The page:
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My husband and I have had the privilege and joy of raising four sons, who have now all reached adulthood and left the proverbial nest. Looking back I remember their elementary school years as a time of what I affectionately termed “crazy-making-organized-chaos.”  Born within a seven-year period, they formed a rambunctious, energetic band of brothers; theirs is still a close knit sibship.

As a mom I looked forward to the start of the school year, because it brought some welcomed additional structure to the day and slightly less direct hands-on parenting responsibilities, if only during the hours of 9-3.  I believe my sons, to varying degrees, looked at the start of the school year with some anticipation and excitement along with a good dose of ambivalence and nervousness because it brought to the forefront our parental expectations to buckle down, apply themselves to their studies and basically do the best that they could.

When the youngest was born in August, my oldest was entering 2nd grade. Being sleep deprived, postpartum and hormonal, and rather exhausted to be sure, I was looking to him to lead the pack and set the example for his brothers.

What I hadn’t expected was that he would be clingy, reluctant to leave home and even a bit teary at times. It was uncharacteristic of him and I simply didn’t get it. How could this be? He had entered first grade happy, ready and confident in a seven-year-old sort of way.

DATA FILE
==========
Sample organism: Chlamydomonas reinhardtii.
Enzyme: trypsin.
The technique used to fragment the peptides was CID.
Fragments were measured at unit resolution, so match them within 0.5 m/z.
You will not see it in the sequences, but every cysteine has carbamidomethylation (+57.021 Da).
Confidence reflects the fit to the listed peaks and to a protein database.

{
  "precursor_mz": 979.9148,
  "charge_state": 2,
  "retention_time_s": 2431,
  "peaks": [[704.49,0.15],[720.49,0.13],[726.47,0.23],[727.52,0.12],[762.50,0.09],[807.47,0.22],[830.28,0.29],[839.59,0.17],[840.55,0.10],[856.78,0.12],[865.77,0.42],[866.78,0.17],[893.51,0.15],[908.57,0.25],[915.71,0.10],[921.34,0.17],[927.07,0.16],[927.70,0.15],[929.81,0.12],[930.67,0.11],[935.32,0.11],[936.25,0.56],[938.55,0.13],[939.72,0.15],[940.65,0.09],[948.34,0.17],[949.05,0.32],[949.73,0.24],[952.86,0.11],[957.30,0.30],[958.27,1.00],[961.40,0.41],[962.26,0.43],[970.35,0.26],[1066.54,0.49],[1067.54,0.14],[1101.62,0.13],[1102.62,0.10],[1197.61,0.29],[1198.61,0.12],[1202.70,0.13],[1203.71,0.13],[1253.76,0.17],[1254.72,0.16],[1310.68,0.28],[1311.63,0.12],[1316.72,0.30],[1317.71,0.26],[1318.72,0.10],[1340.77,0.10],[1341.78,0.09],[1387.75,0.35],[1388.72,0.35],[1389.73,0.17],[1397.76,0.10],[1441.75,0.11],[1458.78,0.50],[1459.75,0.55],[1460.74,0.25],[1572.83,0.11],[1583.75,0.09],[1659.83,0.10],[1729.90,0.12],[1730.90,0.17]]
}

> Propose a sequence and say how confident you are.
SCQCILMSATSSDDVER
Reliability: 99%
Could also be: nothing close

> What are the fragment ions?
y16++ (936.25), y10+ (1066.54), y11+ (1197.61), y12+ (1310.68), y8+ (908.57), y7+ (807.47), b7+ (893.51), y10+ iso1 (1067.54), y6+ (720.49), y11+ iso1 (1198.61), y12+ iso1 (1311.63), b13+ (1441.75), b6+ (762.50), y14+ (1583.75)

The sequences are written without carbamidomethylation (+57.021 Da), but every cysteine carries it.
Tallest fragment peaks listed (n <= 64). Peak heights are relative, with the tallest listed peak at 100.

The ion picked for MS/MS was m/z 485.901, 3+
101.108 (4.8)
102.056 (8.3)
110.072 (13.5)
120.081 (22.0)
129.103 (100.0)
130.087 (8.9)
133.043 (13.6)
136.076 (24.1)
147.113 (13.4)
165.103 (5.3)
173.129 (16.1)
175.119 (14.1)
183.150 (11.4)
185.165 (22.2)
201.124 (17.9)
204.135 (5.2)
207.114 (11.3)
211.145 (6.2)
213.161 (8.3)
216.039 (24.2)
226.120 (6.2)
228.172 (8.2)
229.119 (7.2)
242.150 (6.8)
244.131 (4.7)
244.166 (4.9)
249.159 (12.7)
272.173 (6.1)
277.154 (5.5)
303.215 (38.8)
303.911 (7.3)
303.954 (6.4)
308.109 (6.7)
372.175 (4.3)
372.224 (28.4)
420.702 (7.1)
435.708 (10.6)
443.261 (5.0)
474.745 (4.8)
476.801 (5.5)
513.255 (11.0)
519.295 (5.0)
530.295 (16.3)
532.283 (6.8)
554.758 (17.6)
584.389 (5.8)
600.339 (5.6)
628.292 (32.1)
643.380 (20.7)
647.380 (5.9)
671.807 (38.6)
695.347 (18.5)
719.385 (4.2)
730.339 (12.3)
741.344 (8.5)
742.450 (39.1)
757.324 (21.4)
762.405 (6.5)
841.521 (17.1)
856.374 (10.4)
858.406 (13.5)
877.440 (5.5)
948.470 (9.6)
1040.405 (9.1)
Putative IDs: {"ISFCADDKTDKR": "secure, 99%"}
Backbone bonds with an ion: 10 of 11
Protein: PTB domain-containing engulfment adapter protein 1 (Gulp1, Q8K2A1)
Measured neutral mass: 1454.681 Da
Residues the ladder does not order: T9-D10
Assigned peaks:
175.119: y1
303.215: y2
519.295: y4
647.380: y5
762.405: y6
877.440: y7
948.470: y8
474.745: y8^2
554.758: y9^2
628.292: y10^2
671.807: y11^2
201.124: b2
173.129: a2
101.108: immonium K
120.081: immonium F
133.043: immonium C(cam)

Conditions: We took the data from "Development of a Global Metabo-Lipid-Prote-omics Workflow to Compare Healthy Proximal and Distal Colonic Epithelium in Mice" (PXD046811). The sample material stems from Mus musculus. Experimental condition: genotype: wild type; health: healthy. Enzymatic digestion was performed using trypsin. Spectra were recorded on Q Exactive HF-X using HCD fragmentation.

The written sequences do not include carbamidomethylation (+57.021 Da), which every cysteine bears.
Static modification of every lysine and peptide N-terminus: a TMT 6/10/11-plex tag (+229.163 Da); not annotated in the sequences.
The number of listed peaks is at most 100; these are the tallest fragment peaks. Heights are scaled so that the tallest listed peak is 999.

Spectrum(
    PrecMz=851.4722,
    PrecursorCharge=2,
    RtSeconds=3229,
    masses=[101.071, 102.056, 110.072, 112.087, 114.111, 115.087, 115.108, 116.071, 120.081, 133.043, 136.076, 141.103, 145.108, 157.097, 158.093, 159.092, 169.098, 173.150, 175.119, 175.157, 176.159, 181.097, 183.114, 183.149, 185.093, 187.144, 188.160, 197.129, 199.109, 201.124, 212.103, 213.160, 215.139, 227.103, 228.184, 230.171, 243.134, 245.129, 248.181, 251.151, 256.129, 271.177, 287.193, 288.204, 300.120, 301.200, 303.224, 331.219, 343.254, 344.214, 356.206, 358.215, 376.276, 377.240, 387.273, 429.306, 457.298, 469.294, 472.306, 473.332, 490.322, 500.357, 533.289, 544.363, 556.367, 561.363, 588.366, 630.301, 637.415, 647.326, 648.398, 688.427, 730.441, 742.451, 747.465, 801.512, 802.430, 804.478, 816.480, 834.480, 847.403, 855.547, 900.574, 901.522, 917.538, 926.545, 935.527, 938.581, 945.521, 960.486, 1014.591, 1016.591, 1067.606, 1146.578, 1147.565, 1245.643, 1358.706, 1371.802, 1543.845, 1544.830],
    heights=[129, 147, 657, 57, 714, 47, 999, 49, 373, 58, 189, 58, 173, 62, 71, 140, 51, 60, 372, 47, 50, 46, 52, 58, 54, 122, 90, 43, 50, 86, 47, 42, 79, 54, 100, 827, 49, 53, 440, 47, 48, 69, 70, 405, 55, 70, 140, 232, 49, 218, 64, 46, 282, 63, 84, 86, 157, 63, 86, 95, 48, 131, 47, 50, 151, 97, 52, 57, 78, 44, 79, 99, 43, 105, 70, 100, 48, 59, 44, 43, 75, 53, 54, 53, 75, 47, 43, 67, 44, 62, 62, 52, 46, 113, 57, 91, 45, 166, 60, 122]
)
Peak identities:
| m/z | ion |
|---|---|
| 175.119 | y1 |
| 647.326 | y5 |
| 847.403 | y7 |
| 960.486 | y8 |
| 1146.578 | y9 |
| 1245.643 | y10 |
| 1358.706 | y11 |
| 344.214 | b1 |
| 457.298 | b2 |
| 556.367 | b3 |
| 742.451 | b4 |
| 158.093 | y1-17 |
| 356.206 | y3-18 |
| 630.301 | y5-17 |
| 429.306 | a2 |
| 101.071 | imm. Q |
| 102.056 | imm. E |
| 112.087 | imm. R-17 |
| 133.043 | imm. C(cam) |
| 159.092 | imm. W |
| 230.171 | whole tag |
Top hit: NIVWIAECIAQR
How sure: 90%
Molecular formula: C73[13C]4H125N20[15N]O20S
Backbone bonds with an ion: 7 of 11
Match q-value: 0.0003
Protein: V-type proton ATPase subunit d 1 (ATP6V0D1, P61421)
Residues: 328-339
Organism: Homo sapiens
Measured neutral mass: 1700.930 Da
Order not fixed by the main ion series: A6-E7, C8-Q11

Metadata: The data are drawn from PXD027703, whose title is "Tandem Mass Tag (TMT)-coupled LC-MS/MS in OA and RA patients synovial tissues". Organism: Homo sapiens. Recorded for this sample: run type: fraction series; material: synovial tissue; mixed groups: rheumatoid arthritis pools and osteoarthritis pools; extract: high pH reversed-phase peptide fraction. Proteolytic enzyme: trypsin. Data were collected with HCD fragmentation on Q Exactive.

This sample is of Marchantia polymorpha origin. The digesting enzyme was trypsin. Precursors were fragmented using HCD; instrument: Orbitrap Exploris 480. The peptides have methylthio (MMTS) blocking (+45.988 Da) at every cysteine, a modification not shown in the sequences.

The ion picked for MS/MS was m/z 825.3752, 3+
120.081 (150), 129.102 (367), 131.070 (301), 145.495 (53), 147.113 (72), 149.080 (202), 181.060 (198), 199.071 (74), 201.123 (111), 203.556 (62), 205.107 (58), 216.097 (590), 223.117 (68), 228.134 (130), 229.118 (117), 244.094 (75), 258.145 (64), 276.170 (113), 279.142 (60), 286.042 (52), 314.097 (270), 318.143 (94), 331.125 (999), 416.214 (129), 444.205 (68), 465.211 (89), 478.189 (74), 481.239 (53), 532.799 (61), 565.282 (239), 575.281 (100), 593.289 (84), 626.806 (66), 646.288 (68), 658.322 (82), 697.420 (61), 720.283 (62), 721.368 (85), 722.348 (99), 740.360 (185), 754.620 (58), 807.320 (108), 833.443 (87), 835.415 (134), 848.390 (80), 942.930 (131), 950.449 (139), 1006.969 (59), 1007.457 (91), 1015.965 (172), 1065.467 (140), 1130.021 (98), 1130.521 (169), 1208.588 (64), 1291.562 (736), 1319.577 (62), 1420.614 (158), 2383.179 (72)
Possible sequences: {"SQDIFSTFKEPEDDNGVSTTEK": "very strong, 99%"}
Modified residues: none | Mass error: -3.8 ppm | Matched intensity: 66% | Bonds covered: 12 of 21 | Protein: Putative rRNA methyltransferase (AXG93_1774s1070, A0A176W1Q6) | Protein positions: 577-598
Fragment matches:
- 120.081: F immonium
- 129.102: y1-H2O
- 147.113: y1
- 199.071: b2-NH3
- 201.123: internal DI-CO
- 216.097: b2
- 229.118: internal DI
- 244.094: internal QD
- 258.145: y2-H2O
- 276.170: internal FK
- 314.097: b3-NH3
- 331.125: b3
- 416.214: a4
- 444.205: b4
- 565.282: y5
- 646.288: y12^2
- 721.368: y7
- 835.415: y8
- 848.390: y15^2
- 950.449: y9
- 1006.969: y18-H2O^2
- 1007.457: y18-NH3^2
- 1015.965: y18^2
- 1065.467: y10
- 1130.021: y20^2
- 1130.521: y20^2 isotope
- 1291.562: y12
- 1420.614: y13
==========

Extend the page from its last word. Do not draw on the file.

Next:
Reflecting back with the wisdom and perspective that age and maturity can bring I realized that I had failed to fully understand and acknowledge the extent to which he was having to adjust to the transition of this newest member entering the family, and that his behavioral protest was his way of trying to communicate this to me. Spending some additional quality time talking alone with him about the changes happening in the family and helping him put words to his feelings certainly would have helped.

As a therapist in my clinical practice, I often tell parents that it is important to consider all transitions and changes happening within a family when their children are starting a new school year, as it may shed light as to why some can have trouble with the adjustment.

 

To read Karen Krefman’s full bio or to make an appointment, please visit our website.

The Family Institute offers affordable, effective mental health treatment for individuals, couples and families at our six Chicagoland locations. Learn more about us at our website.

The Perfect Back-to-School Outfit: First-day-of-school anxiety for girls